Invincibility is a huge help here, as Vader's attacks do so much damage that even Heal has a tough time counteracting it.

After a pitched battle that involves tons of invincibility-spamming, I eke out a win. Though Vader still emerges victorious in the end via cutscene, as in the movie. I dislike it when you defeat a foe in a game and then they win in the cutscene.

And here's our cliffhanger ending. GOOD game, with a real final boss this time. They also make sure to let us know that there's a third one on the way. The NES version of this series never got to Return of the Jedi before the system left the building...but now we're playing with Super power.

Brave mode? Once again, no thanks. That was difficult enough already.

 This game was on the cover of the first Nintendo Power I ever got after I subscribed to it (Issue 53... I missed the Mario All-Stars issue by one month!). Their coverage of the game is what really got me into Star Wars to begin with. I liked it before that, but it hadn't entirely captured my imagination. Nintendo Power had a way of making everything seem awesomer.

Side note: It sorta looks like Luke is peeing in the background. With no hands. Well, that's one way to use Force powers...

Since I took a look at the Nintendo Power coverage of Super Star Wars, let's continue that trend and take a look at what we've got here:

The main picture here is very Empire-themed, which is fitting. They're down, but not out. Got lots of appealing items to collect in this game.

I like "Jedi Gymnastics". The terrain of Hoth is treacherous, as these maps clearly illustrate.

Considering that the game doesn't give names to the bosses, Nintendo Power plays an important role in that regard. It also shows off how each stage has a very distinctive style. Great picture of the AT-ATs, too.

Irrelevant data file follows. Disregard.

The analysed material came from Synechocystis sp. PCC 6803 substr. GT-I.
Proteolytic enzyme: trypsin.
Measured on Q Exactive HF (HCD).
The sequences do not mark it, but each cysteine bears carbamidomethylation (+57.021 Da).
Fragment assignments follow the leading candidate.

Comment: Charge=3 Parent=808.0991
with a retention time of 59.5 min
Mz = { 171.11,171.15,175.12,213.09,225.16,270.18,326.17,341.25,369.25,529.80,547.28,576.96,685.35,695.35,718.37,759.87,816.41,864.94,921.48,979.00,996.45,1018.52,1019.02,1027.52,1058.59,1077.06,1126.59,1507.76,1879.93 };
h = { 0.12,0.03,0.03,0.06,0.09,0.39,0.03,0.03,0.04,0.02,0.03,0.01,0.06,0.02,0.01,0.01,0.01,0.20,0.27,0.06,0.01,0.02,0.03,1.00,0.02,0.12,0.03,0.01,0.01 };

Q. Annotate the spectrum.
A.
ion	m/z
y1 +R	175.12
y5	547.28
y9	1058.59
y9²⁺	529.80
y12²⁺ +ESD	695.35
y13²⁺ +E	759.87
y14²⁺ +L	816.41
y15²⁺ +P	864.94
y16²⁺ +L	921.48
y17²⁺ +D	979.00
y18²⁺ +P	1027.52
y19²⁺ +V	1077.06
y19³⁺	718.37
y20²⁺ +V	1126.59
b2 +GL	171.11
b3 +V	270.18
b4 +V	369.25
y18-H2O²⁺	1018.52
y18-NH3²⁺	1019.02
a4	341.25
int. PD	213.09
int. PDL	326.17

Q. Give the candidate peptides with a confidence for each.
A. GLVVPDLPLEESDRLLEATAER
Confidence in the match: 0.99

Dagobah is the shortest planet, taking up only a small amount of space in the overall coverage. For each stage, NP explains what's happening in the story (so the game doesn't have to).

The NP coverage of the final stages has some great action shots of Luke and Vader engaging in combat. I don't know how a Star Wars fan can look at these shots and not be instantly stoked for the game.

As for the picture of them looking at a galaxy... is that their galaxy? How did they get so far outside of it? Is it the next galaxy over? I'll need to talk to Neil Degrasse-Tyson about the feasibility of that image.


  1. Force pee? LOL


  2. I very much like the comparisons with past games. They add depth to the post and also highlight how good this is. The color schemes are just choice.

    There's so much happening here. It's hard to take it all in in one read. The mixture of different styles of games is quite commendable--more should do that. I think a big reason this one did is it had established itself as a STAR WARS game and not an RPG or platformer or something, so it wasn't beholden to one category.

    Awesome they have the title screen with Luke looking at you through the snow like that. A kind of proto-FF6!

    Listening to Lufia music as I respond to this. Man, riding a Tauntaun and swinging the saber is just what we wanted from this game! This is how you do it.

    I love that they made all the Force powers canon despite the redundancy. And..such a cool idea for a video game; we all wanted to do that stuff.

    The flight in sunset is soooo beautiful I can't believe it. They didn't forget what made us fall in love with Bespin.

    A game version of Chewie's chase for the droids! YES!

    Finally, I'm so happy that despite Luke's power they still made Vader a powerful last boss. He simply had to be.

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  4. "No other video game console even comes CLOSE to the SNES. I mean, forget about it just winning the 16-bit war with the Genesis (which it absolutely did), it just crushes everything else that was ever released. The amount of all-time great games on this list is just absurd. It has the best platformers, the best JRPGS, the best exclusives, the best versions of the two best fighting games of the 90s, Nintendo worked with developers to push it's technology to the absolute limit (Donkey Kong Country, Star Fox, Killer Instinct, Super Mario RPG) while it's competitor was selling an entire other system to catch up. The graphics and gameplay hold up far better than it's predecessor (the NES) or the it's immediate successor (the N64) because the capability of 16-bit graphics was perfect for the bright, cartoon pixels of most of the games. The look never goes out of style. The controller is essentially perfect. Just like the system.

    Regards: Eve Hunt